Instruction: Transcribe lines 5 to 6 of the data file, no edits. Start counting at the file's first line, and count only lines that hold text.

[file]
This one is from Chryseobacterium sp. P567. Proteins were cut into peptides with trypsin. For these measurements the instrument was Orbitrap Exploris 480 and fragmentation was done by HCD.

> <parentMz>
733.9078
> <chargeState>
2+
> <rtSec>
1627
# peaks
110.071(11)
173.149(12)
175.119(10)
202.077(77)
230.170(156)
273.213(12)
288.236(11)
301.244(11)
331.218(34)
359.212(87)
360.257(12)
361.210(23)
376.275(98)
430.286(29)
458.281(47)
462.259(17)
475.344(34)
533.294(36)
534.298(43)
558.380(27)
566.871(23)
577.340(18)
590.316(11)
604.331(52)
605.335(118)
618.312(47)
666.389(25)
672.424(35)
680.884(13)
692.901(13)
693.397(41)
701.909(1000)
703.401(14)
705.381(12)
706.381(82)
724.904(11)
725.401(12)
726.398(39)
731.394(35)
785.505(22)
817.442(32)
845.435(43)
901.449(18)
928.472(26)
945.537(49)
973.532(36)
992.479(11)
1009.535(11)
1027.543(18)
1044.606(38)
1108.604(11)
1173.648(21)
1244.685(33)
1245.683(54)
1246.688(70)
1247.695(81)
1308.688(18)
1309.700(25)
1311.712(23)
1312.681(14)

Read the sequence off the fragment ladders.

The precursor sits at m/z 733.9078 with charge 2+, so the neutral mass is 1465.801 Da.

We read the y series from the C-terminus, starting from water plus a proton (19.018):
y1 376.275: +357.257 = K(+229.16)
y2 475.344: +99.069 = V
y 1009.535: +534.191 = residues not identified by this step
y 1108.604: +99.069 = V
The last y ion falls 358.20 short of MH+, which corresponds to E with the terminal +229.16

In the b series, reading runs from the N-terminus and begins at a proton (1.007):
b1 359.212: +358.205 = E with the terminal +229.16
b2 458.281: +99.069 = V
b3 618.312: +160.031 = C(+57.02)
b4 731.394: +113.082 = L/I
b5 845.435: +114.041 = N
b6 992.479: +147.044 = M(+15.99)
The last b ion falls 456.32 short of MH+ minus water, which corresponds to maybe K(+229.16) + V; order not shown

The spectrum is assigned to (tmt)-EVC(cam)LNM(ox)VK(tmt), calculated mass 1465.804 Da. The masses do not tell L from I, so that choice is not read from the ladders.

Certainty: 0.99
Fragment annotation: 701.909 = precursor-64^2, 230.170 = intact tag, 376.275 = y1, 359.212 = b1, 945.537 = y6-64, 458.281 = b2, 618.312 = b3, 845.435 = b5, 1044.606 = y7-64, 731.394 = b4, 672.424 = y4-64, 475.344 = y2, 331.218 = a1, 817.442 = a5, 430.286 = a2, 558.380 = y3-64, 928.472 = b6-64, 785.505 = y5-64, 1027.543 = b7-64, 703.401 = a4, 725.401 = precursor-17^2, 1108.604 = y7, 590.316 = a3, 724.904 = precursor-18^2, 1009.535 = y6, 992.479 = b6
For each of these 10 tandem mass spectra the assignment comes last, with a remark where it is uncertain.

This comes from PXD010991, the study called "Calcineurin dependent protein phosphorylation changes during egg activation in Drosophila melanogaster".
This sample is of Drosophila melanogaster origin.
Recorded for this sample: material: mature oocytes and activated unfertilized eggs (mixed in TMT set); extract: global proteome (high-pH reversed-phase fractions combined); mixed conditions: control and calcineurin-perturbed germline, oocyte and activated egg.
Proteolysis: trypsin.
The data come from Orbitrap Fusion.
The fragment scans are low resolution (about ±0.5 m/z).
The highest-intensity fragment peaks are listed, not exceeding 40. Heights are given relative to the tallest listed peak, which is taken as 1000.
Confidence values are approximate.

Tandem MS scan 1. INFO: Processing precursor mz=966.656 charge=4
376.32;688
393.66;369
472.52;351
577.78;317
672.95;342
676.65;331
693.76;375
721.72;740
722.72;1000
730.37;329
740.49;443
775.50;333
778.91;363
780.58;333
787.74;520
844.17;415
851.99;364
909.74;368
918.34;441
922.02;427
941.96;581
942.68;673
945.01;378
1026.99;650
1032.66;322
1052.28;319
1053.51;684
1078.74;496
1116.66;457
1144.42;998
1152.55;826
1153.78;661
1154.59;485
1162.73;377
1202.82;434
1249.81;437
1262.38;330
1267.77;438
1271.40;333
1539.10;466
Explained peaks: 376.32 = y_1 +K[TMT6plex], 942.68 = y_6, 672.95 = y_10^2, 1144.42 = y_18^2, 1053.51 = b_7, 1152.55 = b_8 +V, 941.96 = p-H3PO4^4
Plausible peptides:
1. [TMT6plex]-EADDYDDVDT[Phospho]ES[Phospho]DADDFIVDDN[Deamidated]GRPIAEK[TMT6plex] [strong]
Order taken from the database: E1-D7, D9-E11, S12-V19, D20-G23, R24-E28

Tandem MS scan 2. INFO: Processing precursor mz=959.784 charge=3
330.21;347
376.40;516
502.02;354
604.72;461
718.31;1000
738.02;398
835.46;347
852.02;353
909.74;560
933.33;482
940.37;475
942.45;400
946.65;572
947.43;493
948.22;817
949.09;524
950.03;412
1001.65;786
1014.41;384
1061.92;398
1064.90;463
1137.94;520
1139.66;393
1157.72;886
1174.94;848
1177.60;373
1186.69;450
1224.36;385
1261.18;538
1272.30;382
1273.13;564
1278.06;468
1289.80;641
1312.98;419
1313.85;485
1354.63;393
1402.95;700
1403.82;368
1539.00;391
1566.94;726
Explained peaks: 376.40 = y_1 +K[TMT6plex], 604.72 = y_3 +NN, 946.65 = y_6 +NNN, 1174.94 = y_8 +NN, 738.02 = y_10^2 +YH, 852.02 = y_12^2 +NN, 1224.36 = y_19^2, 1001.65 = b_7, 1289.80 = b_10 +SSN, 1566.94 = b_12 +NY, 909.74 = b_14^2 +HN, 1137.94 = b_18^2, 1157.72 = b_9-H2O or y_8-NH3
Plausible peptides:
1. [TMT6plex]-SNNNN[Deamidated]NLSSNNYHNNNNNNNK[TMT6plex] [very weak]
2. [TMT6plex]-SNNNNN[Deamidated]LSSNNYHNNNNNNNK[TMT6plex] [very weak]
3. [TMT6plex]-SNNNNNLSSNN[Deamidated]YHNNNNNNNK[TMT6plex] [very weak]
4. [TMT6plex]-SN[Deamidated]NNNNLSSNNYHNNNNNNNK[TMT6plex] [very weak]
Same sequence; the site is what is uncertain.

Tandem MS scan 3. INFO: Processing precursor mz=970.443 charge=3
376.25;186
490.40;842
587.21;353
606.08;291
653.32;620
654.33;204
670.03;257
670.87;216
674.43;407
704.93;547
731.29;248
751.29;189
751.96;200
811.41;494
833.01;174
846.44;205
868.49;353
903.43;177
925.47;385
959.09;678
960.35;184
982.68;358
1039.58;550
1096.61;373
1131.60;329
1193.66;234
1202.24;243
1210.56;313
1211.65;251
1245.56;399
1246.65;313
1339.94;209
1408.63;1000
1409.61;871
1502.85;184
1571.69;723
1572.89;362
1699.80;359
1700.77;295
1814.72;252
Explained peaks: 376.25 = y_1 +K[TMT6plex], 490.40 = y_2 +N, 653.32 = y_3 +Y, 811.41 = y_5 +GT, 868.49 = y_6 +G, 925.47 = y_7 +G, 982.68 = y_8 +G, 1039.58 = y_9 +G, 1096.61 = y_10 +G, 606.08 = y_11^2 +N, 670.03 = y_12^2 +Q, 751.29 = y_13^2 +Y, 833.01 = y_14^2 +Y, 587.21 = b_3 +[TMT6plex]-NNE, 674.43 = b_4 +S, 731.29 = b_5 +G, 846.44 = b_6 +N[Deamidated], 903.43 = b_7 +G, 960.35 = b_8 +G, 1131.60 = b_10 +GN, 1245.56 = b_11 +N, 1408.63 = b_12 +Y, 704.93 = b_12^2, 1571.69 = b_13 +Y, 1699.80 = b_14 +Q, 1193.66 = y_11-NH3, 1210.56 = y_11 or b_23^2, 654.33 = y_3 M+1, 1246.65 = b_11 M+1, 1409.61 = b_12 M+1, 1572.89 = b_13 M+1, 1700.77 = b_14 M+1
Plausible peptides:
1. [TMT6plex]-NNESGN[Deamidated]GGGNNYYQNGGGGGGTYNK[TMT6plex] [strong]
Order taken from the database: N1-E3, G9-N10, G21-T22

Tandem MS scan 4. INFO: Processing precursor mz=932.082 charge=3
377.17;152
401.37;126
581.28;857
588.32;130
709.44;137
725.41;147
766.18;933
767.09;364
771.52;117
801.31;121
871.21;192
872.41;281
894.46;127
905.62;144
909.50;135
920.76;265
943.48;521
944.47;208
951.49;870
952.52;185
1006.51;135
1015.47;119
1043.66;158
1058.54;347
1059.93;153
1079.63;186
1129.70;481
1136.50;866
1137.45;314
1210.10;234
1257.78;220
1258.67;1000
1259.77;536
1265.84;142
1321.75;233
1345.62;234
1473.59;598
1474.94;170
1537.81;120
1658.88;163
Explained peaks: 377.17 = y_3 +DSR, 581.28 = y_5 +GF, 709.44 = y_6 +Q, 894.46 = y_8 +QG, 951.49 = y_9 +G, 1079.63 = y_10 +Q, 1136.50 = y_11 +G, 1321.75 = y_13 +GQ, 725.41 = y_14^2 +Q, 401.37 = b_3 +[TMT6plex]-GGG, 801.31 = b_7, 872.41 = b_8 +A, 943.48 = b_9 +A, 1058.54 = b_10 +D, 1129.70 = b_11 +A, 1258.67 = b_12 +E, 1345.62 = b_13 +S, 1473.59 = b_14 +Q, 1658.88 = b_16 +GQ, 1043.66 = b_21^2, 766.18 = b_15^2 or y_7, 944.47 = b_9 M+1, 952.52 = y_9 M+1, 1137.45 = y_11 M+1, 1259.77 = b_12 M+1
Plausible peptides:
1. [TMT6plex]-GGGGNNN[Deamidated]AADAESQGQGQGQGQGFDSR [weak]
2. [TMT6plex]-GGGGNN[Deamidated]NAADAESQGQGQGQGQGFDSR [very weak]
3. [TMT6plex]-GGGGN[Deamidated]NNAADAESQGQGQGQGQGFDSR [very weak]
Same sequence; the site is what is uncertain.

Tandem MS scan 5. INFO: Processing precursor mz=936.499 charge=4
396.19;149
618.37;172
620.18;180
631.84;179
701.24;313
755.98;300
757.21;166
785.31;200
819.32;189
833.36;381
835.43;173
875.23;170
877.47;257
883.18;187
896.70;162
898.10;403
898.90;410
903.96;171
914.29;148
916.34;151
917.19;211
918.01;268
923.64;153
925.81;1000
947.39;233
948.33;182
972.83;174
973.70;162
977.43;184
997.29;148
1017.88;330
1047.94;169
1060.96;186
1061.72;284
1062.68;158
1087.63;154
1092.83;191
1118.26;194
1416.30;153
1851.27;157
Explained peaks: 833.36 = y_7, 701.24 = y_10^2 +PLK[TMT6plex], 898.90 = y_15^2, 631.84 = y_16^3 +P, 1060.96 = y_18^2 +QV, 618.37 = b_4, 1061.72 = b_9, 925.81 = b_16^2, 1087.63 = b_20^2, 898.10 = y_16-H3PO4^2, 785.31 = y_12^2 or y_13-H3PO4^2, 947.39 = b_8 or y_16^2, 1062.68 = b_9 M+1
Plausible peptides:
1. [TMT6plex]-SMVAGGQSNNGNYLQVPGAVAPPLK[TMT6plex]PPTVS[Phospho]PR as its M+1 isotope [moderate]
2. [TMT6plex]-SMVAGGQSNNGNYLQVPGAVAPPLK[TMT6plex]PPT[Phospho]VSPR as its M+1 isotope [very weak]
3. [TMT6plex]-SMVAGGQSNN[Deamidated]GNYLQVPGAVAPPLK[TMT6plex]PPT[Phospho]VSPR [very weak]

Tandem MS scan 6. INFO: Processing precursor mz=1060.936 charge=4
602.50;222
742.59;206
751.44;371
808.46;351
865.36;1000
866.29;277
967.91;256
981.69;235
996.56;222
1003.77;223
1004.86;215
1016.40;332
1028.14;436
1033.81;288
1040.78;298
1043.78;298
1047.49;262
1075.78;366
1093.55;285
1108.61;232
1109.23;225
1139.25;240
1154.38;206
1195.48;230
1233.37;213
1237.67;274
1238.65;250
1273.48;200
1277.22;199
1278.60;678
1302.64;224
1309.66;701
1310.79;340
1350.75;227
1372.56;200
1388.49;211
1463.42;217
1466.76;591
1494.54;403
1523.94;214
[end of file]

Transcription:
2+
> <rtSec>